In Peter Levine’s book on Somatic Experiencing, Waking the Tiger: Healing Trauma, we are asked to understand our traumas in terms of our basic animal natures. He postulates that trauma is the body’s response to what may be, or appear to be, life-threatening situations. A mouse escapes the claws of a cat, a rabbit narrowly dodges a hungry coyote, and an antelope is attacked by a lion but escapes. You get slapped by your father, molested by your uncle, or hit by a car. All of these elicit automatic responses from the brain that lead to a series of physical responses. Through neuro-imaging, we now know a good deal about what happens in the brain when trauma strikes. This response to traumas is essentially the same across the animal kingdom.
For most animals, the final response in a chain of responses to trauma is to energetically release it by shaking or closing down for a short while. Then they move on. Animals, unlike humans, release their traumas and don’t carry them through life. An animal can’t survive in the wild if it freezes or gets confused by holding onto its past traumas.
Levine attributes this ability to release traumas to an animal’s lack of higher brain functions. An animal doesn’t think and try to cope with a trauma like a human. Instead, its body shakes it off.
Many of us who have experienced a trauma–assault, sexual abuse, and medical procedures–continue to carry the trauma with us. It’s as if the event live with us and doesn’t fade into the past where it belongs. The trauma remains in our body and becomes activated over and over again by present day events that seem similar to the original trauma but aren’t. Or we continue to experience the trauma as flashbacks, nightmares, and intrusive memories. Carrying the heavy weight of these traumas on our backs, we avoid stepping into situations and relationships where we unconsciously fear a new trauma. Or worse yet, we continue to be retraumatized over and over again as we try to work out the trauma.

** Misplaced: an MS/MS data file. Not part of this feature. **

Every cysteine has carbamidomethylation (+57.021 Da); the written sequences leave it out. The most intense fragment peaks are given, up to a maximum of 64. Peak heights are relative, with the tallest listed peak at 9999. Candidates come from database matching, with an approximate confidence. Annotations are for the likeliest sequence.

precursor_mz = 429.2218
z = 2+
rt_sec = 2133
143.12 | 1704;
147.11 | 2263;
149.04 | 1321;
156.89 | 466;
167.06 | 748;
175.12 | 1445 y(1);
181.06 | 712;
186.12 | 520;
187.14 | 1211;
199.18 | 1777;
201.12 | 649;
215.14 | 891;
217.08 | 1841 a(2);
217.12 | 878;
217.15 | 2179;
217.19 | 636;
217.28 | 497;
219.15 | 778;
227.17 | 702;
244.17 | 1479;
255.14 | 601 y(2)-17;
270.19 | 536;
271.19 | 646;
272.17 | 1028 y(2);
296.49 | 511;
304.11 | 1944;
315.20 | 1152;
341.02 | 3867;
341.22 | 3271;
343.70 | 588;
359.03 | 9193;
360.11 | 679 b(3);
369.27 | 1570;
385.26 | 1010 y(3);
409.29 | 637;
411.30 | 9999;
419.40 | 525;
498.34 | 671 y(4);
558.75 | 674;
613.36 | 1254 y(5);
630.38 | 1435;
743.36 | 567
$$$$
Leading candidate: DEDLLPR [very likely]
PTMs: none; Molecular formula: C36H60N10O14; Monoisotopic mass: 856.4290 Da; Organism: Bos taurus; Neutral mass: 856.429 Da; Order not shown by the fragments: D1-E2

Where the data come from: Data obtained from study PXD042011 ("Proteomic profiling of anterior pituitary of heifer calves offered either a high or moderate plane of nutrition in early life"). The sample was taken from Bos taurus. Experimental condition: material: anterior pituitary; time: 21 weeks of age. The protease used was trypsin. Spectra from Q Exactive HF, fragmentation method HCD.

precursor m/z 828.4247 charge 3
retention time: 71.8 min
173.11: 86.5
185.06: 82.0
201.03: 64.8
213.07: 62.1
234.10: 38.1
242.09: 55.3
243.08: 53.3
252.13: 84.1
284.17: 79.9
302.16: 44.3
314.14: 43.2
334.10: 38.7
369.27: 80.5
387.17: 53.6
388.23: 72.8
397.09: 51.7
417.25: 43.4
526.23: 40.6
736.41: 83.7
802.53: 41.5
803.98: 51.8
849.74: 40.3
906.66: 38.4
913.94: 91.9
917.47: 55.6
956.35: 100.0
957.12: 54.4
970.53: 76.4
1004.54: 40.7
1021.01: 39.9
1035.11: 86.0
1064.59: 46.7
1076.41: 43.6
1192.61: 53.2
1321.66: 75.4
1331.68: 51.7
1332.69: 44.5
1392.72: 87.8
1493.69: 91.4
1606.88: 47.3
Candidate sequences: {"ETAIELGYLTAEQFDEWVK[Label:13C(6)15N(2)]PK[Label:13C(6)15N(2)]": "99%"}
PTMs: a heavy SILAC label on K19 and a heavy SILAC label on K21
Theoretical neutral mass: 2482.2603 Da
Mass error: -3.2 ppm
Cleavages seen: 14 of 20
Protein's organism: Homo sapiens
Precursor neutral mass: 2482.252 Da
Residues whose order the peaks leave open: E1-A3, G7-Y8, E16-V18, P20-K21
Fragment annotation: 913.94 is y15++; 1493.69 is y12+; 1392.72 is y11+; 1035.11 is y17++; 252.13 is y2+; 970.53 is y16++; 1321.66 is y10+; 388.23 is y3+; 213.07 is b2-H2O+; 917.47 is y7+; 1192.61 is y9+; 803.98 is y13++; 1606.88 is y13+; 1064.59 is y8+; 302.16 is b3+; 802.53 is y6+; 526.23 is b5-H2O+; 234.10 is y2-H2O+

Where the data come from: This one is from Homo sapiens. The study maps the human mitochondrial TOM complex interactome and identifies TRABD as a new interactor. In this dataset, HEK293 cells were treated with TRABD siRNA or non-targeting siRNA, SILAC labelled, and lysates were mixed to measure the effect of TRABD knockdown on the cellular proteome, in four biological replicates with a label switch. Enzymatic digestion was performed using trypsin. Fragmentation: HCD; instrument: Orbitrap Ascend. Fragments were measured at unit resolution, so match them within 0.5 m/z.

So how do we get free?
Levine focuses on the process of what happens when we experience trauma. He sees recovery as a way of getting past a series of mental vortexes created by our traumatic histories. It’s as if we become stuck within these vortexes and relive the traumas through flashbacks, anxiety, or by repeating aspects of the trauma. Levine emphasizes the importance of our feelings, of our body states, and of our body’s need to physically remove the traumas in order to heal.
Our recovery depends on our ability to tap into the wisdom of the body to heal itself and then move on. It is about allowing the instinctual process of healing to take place and allowing the most primitive parts–our animal natures, not our human intellects–to do the work of returning wholeness.
In his book, Levine gives lots of examples of what healing looks like and how to respond to trauma. This is an excellent resource for those who have been traumatized or know someone who suffers from trauma like a soldier returning from war. Finally, there is help that doesn’t ask us to relive what happened and re-experience the pain. Instead, it follows the body’s wisdom in its search for renewal and healing.